Selected Addresses on Subjects Relating to Education, Biography, Travel, Etc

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P. Blakistons̓ son & Company, 1914 - 366 Seiten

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Seite 88 - DO not do unto others as you would that they should do unto you.
Seite 90 - Hence it is that it is almost a definition of a gentleman to say he is one who never inflicts pain. This description is both refined and, as far as it goes, accurate. He is mainly occupied in merely removing the obstacles which hinder the free and unembarrassed action of those about him; and he concurs with their movements rather than takes the initiative himself. His benefits may be considered as...
Seite 44 - Love took up the harp of life, and smote on all the chords with might; Smote the chord of self, that, trembling, passed in music out of sight.
Seite 59 - The influence of fine scenery, the presence of mountains, appeases our irritations and elevates our friendships. Even a high dome, and the expansive interior of a cathedral, have a sensible effect on manners. I have heard that stiff people lose something of their awkwardness under high ceilings and in spacious halls. I think sculpture and painting have an effect to teach us manners and abolish hurry.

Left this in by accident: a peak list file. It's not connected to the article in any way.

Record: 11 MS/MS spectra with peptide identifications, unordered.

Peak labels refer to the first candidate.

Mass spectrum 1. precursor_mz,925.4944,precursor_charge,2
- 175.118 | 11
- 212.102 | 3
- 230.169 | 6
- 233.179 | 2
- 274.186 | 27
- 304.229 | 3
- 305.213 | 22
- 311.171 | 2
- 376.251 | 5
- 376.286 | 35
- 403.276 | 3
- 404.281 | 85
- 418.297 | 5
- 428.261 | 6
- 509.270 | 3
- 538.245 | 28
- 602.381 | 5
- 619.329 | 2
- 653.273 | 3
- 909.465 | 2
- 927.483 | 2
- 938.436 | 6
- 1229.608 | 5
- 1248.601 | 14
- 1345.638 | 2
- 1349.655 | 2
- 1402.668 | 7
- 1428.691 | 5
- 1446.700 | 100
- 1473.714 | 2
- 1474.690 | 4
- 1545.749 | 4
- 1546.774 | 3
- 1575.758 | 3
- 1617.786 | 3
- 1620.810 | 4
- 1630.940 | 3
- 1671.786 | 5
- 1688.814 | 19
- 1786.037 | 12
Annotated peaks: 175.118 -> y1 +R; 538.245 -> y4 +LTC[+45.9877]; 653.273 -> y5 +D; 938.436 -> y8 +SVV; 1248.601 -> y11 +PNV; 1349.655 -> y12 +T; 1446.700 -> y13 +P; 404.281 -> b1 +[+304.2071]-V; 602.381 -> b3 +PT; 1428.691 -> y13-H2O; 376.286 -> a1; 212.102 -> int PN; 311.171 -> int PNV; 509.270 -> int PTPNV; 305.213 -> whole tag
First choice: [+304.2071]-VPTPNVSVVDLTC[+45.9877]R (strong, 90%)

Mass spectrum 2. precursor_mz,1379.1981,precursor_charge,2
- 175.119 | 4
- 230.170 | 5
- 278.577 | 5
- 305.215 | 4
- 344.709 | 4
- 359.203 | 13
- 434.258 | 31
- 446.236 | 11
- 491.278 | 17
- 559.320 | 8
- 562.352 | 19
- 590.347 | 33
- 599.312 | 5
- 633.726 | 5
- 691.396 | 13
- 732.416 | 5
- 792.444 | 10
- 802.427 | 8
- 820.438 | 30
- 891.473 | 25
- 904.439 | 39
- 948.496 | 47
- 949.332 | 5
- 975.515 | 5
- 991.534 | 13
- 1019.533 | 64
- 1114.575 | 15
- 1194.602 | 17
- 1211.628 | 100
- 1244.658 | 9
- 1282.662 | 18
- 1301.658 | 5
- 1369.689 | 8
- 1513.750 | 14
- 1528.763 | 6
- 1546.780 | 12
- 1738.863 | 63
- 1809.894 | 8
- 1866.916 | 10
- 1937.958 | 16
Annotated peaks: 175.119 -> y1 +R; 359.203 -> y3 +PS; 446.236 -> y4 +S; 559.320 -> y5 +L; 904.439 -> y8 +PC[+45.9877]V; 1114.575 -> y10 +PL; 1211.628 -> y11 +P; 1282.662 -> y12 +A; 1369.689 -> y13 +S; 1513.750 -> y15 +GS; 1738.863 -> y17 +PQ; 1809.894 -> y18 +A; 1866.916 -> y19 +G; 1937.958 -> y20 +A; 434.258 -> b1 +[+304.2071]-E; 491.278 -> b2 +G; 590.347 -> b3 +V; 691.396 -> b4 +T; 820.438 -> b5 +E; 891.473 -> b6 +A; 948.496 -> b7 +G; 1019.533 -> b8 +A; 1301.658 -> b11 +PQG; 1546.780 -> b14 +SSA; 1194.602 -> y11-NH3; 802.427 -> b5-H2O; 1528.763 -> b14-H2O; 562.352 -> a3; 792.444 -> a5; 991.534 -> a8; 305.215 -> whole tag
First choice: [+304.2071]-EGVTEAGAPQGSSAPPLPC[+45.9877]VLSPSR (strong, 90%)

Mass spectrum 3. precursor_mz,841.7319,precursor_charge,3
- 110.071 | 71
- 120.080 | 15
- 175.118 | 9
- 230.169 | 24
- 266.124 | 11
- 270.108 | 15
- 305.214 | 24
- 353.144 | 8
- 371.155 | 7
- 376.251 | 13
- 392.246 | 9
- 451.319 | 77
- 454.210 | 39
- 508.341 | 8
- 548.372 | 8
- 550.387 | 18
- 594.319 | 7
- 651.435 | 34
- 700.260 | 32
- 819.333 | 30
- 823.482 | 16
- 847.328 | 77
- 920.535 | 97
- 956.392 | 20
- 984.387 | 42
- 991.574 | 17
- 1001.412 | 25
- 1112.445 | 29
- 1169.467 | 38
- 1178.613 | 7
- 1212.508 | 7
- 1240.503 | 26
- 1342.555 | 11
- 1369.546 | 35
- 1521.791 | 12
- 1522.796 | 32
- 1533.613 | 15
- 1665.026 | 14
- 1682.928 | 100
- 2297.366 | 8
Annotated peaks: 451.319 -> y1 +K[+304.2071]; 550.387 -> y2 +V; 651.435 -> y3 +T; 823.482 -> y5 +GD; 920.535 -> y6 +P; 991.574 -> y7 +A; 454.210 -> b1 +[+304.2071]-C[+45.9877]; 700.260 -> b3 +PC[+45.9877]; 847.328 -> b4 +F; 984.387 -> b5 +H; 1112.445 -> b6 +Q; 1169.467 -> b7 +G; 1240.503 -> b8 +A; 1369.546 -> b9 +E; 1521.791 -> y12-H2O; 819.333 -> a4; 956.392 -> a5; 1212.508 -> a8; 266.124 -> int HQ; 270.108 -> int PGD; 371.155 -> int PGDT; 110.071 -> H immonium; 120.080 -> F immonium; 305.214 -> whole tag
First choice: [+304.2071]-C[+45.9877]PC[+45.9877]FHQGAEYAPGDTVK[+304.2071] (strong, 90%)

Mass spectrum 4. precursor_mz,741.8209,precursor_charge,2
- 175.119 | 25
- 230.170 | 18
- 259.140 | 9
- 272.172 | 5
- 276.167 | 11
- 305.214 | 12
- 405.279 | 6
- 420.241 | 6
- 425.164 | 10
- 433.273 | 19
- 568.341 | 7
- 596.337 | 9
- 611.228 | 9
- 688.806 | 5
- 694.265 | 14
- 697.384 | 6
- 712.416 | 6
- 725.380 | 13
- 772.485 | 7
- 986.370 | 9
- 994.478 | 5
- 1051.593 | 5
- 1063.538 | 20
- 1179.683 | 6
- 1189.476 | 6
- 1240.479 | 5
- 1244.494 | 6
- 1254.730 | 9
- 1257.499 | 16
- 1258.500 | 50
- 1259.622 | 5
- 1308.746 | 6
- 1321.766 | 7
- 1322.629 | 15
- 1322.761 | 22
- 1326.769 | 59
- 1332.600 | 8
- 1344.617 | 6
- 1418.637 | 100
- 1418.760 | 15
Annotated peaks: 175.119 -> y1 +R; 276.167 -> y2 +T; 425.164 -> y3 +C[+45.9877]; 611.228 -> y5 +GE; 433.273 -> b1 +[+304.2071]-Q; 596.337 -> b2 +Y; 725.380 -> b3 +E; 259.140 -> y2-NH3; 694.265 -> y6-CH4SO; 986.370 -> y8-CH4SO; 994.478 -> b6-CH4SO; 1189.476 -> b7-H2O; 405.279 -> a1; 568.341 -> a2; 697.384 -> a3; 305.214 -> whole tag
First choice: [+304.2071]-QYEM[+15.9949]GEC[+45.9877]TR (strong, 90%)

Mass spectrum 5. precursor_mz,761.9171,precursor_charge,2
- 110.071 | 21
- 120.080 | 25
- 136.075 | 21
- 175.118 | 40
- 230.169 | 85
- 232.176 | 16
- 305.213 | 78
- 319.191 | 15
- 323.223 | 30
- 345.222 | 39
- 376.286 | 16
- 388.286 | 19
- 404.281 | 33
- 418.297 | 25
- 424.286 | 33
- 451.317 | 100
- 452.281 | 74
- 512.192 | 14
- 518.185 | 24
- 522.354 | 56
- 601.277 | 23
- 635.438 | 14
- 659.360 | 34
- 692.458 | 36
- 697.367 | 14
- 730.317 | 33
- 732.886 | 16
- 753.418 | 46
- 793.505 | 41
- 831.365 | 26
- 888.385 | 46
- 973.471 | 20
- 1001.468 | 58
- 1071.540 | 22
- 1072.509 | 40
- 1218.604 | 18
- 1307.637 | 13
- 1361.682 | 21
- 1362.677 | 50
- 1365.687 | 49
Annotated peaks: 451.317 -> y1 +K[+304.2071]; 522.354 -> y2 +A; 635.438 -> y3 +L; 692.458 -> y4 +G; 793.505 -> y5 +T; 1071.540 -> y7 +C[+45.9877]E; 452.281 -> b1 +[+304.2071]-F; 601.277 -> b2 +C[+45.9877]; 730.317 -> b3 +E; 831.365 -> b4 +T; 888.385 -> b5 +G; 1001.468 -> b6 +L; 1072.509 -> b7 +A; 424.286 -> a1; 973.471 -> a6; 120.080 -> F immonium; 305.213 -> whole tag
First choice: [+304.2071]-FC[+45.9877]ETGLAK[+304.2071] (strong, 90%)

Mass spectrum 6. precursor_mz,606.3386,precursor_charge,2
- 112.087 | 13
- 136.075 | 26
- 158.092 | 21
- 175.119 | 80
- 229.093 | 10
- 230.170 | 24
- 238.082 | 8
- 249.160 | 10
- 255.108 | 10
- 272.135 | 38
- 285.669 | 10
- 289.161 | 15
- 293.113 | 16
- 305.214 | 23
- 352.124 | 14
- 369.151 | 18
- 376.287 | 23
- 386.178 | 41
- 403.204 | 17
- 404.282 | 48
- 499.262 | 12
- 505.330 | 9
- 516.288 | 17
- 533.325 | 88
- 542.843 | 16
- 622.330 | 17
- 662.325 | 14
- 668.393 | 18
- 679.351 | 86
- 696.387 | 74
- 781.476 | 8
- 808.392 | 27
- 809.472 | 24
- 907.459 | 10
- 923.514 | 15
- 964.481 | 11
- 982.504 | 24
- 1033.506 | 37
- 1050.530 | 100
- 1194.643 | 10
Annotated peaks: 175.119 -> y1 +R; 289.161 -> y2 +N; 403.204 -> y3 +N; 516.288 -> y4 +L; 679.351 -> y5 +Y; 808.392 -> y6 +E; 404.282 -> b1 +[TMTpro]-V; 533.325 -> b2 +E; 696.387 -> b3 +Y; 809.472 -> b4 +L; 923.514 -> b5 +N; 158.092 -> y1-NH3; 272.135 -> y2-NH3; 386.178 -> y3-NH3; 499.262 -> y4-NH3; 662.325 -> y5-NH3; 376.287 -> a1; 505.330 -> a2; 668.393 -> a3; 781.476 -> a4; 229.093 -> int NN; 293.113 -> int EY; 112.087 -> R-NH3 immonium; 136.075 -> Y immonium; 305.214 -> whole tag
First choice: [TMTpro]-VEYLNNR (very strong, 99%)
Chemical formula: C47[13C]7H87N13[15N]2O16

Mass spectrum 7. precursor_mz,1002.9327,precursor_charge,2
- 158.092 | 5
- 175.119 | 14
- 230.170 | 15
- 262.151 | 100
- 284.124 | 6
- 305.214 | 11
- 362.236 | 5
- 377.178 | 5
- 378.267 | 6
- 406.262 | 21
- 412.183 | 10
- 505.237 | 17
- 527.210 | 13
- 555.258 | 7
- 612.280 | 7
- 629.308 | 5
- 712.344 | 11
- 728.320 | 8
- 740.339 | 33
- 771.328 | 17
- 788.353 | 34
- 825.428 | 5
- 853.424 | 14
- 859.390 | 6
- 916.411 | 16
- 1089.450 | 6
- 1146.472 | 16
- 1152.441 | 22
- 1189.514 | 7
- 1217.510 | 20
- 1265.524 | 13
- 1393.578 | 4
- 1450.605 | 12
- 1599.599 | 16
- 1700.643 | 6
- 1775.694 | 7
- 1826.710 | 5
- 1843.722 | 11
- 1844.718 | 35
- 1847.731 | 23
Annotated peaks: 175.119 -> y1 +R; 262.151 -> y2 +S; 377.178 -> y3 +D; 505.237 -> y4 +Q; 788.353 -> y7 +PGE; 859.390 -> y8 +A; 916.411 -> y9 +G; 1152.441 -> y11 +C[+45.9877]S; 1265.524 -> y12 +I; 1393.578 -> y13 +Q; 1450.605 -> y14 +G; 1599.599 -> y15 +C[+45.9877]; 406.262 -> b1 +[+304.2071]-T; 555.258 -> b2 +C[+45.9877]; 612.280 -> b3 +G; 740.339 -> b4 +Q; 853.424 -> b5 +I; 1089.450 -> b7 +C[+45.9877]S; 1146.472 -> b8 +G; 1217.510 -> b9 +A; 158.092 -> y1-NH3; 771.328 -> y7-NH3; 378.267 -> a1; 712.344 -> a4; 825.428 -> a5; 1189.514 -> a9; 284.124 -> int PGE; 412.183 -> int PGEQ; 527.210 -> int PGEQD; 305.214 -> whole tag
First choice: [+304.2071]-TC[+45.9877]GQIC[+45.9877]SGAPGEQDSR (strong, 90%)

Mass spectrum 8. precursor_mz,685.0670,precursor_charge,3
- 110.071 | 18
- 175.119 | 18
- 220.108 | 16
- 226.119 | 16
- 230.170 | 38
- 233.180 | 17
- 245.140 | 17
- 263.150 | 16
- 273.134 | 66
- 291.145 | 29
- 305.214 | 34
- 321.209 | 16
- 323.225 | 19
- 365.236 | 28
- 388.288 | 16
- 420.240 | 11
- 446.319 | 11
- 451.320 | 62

Seite 57 - Read Homer once, and you can read no more ; For all books else appear so mean, so poor, Verse will seem prose : but still persist to read. And Homer will be all the books you need.
Seite 363 - ... at in history, he will be thought to have shared as little as any in the defects of the period, and most notably exhibited the virtues of the race.
Seite 163 - Professor of Theory and Practice of Medicine in the University of Pennsylvania.
Seite 363 - There are men and classes of men that stand above the common herd : the soldier, the sailor and the shepherd not infrequently ; the artist rarely ; rarelier still, the clergyman ; the physician almost as a rule.
Seite 363 - Generosity he has, such as is possible to those who practise an art, never to those who drive a trade; discretion, tested by a hundred secrets; tact, tried in a thousand embarrassments; and, what are more important, Heraclean cheerfulness and courage. So it is that he brings air and cheer into the sick room, and often enough, though not so often as he wishes, brings healing.
Seite 70 - I myself have been a frequent eye-witness of many hundreds of cures performed by His Majesty's touch alone; without any assistance of chirurgery; and those many of them, such as had tired out the endeavors of able chirurgeons before they came thither.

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